After you’re finished stomping around and yelling at the walls, the best recourse for dealing with an insurance company denying coverage is to file appeals. And then when you get denied, because you most likely will, appeal again. Make certain to gather as much evidence to support your case as possible. This will include a list of your medications, a history of your visits to your migraine specialist, a letter of support from the specialist, and your own statement documenting your need. It may also help to reach out directly to your appeals analyst and speak with them by phone. They often have a harder time turning you down if they speak with you in person and remember you are an actual person.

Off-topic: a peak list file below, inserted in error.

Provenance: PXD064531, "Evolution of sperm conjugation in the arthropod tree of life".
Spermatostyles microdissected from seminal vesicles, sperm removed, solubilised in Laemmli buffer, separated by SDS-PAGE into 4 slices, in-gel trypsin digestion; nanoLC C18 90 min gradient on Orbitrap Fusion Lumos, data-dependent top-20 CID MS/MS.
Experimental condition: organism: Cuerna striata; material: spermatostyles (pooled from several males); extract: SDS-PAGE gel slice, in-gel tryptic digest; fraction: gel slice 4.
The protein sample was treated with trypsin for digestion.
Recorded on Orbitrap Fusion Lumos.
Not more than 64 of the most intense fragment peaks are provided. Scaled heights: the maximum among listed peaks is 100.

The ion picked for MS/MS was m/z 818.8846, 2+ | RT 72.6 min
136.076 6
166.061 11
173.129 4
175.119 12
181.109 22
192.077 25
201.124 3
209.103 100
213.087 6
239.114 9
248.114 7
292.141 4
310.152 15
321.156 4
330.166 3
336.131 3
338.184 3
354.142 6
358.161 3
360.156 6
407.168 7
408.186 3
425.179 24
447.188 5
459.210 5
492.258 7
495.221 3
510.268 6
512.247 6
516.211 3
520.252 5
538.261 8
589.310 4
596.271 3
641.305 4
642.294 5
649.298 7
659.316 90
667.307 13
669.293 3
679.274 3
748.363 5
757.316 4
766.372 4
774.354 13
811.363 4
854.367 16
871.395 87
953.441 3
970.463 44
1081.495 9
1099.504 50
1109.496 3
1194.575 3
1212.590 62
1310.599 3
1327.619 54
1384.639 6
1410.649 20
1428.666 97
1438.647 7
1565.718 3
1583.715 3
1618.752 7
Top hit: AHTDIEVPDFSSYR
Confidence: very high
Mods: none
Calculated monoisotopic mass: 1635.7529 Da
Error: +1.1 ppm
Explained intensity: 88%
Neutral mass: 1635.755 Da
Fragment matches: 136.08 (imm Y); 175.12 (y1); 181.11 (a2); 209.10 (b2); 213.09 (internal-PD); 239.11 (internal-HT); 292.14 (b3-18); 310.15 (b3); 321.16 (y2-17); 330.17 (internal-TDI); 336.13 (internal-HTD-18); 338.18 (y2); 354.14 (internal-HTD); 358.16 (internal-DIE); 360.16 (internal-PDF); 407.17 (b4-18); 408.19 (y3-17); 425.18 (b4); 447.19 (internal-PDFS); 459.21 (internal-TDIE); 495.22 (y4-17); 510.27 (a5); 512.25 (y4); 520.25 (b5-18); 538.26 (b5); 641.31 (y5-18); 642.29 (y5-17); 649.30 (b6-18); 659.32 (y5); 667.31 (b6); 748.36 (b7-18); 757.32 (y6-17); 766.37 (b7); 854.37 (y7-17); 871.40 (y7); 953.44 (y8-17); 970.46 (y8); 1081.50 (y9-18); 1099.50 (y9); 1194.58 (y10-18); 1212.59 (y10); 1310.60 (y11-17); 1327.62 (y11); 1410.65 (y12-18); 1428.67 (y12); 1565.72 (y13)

Be flexible

It is truly infuriating to have to find a new solution when we already have something that effectively manages our pain. However, with all of these changes in cost and limitations, it is possible that your appeals will be declined in the end. As hard as it is to consider, we might have to adjust our treatment approach during this difficult time, or face the equally daunting challenge of finding the money to pay out of pocket to continue to receive the old, effective treatment.

Are you having challenges with your health insurance company? How are you handling these changes?

This article represents the opinions, thoughts, and experiences of the author; none of this content has been paid for by any advertiser. The team does not recommend or endorse any products or treatments discussed herein. Learn more about how we maintain editorial integrity here.


  • swhiteCT
    1 year ago